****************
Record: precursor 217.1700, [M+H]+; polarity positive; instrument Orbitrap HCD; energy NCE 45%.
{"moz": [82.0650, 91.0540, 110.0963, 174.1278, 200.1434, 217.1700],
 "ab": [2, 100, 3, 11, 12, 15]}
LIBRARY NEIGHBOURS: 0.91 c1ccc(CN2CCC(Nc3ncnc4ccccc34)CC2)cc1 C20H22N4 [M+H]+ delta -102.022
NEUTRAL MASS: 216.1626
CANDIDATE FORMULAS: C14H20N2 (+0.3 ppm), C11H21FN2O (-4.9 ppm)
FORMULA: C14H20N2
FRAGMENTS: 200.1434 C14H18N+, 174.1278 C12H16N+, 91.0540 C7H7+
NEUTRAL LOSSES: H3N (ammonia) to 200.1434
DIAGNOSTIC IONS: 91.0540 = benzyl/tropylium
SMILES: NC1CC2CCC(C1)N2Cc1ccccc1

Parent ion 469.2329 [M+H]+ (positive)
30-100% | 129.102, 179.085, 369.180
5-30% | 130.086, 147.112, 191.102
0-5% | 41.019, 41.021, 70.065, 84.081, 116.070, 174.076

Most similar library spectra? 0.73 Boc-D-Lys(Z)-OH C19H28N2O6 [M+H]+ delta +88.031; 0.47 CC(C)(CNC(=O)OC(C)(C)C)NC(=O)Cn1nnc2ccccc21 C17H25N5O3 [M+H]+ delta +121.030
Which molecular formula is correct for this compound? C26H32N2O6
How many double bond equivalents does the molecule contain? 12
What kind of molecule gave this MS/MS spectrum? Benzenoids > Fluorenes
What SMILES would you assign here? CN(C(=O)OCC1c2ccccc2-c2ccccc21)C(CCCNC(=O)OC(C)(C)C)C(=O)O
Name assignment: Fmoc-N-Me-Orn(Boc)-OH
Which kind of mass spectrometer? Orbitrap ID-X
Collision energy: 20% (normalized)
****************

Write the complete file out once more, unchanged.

Record: precursor 217.1700, [M+H]+; polarity positive; instrument Orbitrap HCD; energy NCE 45%.
{"moz": [82.0650, 91.0540, 110.0963, 174.1278, 200.1434, 217.1700],
 "ab": [2, 100, 3, 11, 12, 15]}
LIBRARY NEIGHBOURS: 0.91 c1ccc(CN2CCC(Nc3ncnc4ccccc34)CC2)cc1 C20H22N4 [M+H]+ delta -102.022
NEUTRAL MASS: 216.1626
CANDIDATE FORMULAS: C14H20N2 (+0.3 ppm), C11H21FN2O (-4.9 ppm)
FORMULA: C14H20N2
FRAGMENTS: 200.1434 C14H18N+, 174.1278 C12H16N+, 91.0540 C7H7+
NEUTRAL LOSSES: H3N (ammonia) to 200.1434
DIAGNOSTIC IONS: 91.0540 = benzyl/tropylium
SMILES: NC1CC2CCC(C1)N2Cc1ccccc1

Parent ion 469.2329 [M+H]+ (positive)
30-100% | 129.102, 179.085, 369.180
5-30% | 130.086, 147.112, 191.102
0-5% | 41.019, 41.021, 70.065, 84.081, 116.070, 174.076

Most similar library spectra? 0.73 Boc-D-Lys(Z)-OH C19H28N2O6 [M+H]+ delta +88.031; 0.47 CC(C)(CNC(=O)OC(C)(C)C)NC(=O)Cn1nnc2ccccc21 C17H25N5O3 [M+H]+ delta +121.030
Which molecular formula is correct for this compound? C26H32N2O6
How many double bond equivalents does the molecule contain? 12
What kind of molecule gave this MS/MS spectrum? Benzenoids > Fluorenes
What SMILES would you assign here? CN(C(=O)OCC1c2ccccc2-c2ccccc21)C(CCCNC(=O)OC(C)(C)C)C(=O)O
Name assignment: Fmoc-N-Me-Orn(Boc)-OH
Which kind of mass spectrometer? Orbitrap ID-X
Collision energy: 20% (normalized)